Apps enable the possibility of making positive changes from the comfort of your own home, and not confined by the constraints of appointment times and waiting lists, can enable the treatment of thousands of individuals at the same time, with the treatment of one individual having absolutely no impact on the time and resources available to treat others.
Regrettably however, while poor quality pharmaceuticals and medical devices rarely find their way to patients, the same cannot be said about the largely unregulated market for health apps.
25th September 2017 at 12:30 in CMR 15
Professor Martin Vernon, National Clinical Director for Older People and Person Centred Integrated Care, NHS England presents: ‘Ageing Well: Reducing unwarranted variation in health outcomes’ (open to all)
By 2025 it is estimated that the number of people aged 65 and over will increase by 20% to over 12 million. While we can expect the overall prevalence of disability in older people to remain constant at around 20%, the absolute numbers living with lost functional ability is expected to increase by a quarter to nearly 3 million people. There is emerging evidence of significant and sustained differences in the trajectories of frailty and wellbeing between the richest and poorest thirds of the population across cohorts as they age. Taking these various factors into account, this seminar will provide an overview of recent developments in NHS England’s approach to supporting the population to age well and provide opportunity to explore ways in which we can begin to reduce unwarranted variation in health and well-being in late life.
7th November 2017 at 12:30 in CMR 01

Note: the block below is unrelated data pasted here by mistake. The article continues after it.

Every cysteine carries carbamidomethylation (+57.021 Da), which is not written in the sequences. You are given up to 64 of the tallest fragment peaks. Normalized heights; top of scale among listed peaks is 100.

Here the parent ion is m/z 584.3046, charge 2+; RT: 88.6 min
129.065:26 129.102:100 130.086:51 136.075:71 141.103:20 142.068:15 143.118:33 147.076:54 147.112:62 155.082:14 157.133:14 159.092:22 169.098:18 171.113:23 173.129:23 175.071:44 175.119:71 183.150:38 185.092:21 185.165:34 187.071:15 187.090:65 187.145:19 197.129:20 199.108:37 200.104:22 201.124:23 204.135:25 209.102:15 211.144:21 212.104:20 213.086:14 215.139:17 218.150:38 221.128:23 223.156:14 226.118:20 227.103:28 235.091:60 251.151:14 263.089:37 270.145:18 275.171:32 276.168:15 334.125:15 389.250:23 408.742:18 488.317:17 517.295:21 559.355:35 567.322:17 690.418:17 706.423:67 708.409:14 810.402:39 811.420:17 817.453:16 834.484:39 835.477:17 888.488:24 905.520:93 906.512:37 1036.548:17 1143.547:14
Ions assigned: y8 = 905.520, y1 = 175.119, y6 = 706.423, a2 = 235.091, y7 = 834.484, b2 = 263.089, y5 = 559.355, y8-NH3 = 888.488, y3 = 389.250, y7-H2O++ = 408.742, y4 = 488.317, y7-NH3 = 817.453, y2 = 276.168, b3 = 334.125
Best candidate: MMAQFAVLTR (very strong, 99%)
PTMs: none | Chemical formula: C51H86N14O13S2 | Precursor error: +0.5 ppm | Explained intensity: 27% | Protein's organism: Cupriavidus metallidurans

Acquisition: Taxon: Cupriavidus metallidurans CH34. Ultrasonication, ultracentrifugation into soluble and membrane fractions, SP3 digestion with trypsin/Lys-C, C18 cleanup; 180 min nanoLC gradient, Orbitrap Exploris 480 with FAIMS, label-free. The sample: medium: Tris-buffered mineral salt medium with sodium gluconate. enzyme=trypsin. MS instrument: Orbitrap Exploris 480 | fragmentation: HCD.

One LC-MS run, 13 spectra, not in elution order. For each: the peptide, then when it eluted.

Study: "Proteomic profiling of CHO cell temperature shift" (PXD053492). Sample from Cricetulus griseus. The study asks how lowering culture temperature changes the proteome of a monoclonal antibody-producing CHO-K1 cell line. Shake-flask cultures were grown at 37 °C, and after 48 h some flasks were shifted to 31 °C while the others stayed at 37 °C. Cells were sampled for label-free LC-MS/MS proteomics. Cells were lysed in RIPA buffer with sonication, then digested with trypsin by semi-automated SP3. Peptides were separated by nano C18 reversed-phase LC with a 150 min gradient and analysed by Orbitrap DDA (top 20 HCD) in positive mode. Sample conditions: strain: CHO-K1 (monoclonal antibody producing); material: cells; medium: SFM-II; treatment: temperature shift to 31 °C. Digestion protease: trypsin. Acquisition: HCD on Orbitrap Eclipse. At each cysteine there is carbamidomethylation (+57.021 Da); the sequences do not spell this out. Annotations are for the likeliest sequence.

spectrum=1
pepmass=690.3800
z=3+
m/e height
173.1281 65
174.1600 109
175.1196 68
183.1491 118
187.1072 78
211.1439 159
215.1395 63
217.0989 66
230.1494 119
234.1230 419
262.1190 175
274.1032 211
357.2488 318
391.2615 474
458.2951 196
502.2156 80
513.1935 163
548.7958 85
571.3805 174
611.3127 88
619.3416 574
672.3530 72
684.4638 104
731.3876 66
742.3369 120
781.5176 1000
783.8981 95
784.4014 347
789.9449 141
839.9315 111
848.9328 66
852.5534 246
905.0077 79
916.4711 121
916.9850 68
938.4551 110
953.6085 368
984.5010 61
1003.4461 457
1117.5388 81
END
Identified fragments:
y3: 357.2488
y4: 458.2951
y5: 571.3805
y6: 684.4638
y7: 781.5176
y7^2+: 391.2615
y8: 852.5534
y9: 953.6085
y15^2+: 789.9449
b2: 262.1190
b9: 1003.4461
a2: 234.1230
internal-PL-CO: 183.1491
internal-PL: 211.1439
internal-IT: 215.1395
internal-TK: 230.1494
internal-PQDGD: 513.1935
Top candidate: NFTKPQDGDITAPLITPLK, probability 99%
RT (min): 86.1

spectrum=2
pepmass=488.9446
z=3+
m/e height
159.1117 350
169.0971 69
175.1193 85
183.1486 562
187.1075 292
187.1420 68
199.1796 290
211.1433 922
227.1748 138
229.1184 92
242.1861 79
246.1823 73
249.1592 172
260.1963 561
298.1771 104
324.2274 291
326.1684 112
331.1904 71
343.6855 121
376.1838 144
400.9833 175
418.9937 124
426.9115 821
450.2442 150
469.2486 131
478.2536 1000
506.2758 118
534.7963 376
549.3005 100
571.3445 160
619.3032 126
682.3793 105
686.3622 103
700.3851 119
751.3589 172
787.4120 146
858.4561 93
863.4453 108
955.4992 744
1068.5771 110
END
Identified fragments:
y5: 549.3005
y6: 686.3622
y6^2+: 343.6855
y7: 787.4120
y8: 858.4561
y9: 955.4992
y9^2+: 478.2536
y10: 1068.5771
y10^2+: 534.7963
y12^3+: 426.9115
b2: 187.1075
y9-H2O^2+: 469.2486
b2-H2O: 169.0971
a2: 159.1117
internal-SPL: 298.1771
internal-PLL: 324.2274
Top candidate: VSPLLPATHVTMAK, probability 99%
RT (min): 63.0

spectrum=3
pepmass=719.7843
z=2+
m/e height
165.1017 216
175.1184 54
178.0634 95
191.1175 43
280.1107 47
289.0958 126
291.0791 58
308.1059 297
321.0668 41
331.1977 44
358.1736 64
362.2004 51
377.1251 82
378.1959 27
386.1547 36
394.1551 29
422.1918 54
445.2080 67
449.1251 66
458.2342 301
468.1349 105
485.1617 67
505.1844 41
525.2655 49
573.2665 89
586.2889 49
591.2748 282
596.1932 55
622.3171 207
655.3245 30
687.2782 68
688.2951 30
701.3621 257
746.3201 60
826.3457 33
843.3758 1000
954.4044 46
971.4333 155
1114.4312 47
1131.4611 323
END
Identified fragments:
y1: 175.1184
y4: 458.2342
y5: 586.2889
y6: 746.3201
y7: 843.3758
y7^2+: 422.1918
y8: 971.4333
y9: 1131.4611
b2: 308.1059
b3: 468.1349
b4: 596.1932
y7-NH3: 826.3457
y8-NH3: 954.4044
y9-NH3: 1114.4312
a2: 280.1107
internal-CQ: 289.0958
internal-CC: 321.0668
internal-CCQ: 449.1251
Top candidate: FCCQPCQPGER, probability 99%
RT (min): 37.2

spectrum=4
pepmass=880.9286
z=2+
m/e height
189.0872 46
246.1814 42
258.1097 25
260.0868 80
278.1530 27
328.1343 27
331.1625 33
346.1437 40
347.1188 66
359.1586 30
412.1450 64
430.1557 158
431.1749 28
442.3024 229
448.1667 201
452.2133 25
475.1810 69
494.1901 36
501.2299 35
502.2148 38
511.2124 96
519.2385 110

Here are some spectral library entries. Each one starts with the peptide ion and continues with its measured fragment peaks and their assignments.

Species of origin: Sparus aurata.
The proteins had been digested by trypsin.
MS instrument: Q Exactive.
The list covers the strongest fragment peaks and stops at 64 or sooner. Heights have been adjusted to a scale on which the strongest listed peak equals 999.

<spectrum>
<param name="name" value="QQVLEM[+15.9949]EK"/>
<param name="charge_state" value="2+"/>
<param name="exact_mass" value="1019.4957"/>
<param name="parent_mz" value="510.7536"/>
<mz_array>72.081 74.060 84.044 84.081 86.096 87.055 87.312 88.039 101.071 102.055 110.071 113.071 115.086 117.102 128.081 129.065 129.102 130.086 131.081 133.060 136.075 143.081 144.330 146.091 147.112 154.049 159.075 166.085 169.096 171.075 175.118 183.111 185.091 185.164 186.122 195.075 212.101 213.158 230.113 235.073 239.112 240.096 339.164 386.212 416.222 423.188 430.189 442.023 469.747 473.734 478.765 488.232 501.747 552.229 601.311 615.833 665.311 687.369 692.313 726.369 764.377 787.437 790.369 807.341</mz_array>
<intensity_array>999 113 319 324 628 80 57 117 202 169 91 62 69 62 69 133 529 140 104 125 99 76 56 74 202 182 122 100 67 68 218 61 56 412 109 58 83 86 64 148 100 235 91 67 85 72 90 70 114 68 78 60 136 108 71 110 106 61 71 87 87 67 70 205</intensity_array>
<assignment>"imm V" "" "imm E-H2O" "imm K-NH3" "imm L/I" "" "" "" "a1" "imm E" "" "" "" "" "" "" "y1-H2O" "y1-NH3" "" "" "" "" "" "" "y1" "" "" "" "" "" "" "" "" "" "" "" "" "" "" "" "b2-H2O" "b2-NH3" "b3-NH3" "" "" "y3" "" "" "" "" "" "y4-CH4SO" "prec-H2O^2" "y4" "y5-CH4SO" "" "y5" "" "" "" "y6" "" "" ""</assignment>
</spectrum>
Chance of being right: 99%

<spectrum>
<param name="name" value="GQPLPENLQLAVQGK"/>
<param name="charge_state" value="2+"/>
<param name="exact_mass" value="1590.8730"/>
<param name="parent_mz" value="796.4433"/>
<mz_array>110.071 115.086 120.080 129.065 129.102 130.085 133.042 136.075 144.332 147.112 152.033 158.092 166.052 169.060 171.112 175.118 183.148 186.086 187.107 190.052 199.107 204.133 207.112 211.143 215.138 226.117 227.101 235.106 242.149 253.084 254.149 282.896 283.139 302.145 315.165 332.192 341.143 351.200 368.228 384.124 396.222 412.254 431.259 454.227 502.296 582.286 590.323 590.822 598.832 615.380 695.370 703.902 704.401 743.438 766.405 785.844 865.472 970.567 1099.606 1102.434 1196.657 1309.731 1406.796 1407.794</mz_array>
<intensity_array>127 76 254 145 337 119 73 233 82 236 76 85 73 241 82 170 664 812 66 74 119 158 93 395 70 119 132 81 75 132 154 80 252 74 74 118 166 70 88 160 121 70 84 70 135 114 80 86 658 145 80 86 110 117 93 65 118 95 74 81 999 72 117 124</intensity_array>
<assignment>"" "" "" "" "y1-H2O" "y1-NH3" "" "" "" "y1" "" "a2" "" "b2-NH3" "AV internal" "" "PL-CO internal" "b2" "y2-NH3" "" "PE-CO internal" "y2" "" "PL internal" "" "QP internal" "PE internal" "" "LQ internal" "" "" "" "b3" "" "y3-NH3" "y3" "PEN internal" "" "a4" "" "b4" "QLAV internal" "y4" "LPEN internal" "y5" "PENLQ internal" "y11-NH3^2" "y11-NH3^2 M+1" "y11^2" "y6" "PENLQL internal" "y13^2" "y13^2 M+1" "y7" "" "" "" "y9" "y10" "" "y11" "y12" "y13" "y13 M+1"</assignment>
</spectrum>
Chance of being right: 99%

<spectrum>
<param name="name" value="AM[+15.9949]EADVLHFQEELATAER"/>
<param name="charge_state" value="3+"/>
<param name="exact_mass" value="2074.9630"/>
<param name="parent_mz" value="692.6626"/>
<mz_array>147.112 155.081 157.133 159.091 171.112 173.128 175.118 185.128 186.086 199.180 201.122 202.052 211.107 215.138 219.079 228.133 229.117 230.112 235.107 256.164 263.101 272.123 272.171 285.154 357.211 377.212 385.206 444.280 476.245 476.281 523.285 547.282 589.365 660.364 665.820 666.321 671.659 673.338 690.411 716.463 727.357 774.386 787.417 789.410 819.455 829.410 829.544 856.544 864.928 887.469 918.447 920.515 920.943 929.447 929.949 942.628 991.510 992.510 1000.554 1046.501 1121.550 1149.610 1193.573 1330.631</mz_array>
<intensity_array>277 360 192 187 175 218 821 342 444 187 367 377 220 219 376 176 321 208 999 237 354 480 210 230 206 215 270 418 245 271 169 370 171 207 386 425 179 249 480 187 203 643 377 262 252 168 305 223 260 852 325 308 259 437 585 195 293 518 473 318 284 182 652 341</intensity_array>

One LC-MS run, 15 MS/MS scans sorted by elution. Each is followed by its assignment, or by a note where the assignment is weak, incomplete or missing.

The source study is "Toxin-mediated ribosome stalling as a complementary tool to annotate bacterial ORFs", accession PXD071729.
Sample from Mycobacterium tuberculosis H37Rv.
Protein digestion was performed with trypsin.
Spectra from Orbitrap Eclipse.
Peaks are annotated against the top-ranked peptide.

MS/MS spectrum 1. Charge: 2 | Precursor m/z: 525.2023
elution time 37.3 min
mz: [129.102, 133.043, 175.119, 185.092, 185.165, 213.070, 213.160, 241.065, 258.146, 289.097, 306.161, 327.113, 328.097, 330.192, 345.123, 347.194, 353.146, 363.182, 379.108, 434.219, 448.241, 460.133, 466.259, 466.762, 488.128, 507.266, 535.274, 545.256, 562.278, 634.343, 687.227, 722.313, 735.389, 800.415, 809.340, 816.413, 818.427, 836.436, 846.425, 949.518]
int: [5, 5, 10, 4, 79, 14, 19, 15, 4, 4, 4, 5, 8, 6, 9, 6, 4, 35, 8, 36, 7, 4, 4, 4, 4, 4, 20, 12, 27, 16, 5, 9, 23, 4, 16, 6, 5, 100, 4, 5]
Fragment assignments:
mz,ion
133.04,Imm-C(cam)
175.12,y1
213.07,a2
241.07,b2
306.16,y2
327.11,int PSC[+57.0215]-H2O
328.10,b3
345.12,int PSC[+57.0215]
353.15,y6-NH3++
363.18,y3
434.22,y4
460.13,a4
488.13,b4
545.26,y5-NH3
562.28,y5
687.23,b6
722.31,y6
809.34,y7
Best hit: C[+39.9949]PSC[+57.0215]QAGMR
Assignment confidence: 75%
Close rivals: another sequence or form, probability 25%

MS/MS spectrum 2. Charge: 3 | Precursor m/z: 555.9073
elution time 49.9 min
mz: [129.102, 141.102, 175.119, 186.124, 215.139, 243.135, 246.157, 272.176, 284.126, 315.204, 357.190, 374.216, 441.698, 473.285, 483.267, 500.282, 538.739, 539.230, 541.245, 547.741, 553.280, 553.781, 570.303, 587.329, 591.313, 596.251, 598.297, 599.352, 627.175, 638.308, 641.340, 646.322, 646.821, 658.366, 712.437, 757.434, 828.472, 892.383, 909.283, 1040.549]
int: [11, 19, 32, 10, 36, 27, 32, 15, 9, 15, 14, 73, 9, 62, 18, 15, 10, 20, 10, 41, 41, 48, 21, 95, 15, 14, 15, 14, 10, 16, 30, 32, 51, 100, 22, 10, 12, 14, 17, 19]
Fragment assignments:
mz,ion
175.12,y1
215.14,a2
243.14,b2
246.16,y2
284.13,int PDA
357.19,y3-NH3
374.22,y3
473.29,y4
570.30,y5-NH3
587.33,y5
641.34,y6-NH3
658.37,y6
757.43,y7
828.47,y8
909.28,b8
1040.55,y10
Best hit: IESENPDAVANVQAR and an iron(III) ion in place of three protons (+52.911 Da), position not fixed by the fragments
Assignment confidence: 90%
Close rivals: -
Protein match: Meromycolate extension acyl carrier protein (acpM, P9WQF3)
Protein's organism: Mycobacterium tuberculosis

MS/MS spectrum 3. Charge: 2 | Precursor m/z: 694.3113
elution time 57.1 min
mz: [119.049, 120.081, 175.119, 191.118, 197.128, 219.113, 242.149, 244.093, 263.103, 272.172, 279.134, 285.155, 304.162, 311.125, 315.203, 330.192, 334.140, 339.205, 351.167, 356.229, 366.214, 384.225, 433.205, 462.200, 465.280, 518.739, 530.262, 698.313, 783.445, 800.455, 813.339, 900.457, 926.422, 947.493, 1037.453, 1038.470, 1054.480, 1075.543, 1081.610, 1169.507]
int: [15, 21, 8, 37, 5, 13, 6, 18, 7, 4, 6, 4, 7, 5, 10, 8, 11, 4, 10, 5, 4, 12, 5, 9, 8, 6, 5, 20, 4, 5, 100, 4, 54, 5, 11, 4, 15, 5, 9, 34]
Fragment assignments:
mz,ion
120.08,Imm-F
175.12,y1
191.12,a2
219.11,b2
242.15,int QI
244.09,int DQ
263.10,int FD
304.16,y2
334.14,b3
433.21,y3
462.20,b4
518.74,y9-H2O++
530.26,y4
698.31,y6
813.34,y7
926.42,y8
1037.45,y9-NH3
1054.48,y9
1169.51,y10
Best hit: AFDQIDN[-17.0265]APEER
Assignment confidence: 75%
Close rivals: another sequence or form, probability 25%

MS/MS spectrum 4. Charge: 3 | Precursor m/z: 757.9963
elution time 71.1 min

Emily Oliver, Senior Education Research Manager from the British Red Cross presents: ‘First Aid – A gap in public health strategy’ (open to all)
The British Red Cross promotes first aid education as easy to learn, easy to remember and easy to do. It is based on medical and educational science. Yet research shows increasing numbers of people attending A&E and using GP services for minor ailments and conditions, many of which could be treated at home. Evidence also suggests that people are confused about what constitutes ‘urgent care’ and about the range of services they might access for different conditions. Recent thinking about first aid education broadens its scope away from traditional curricula, aiming to develop learners’ confidence and willingness. Based on a newly developed ‘Chain of Survival Behaviour’ by the International Federation of the Red Cross, it endeavours to emphasise planning and preparing for medical emergencies, thus placing it more firmly within the public health agenda. As a preventative health too, we make the case for first aid in Public Health.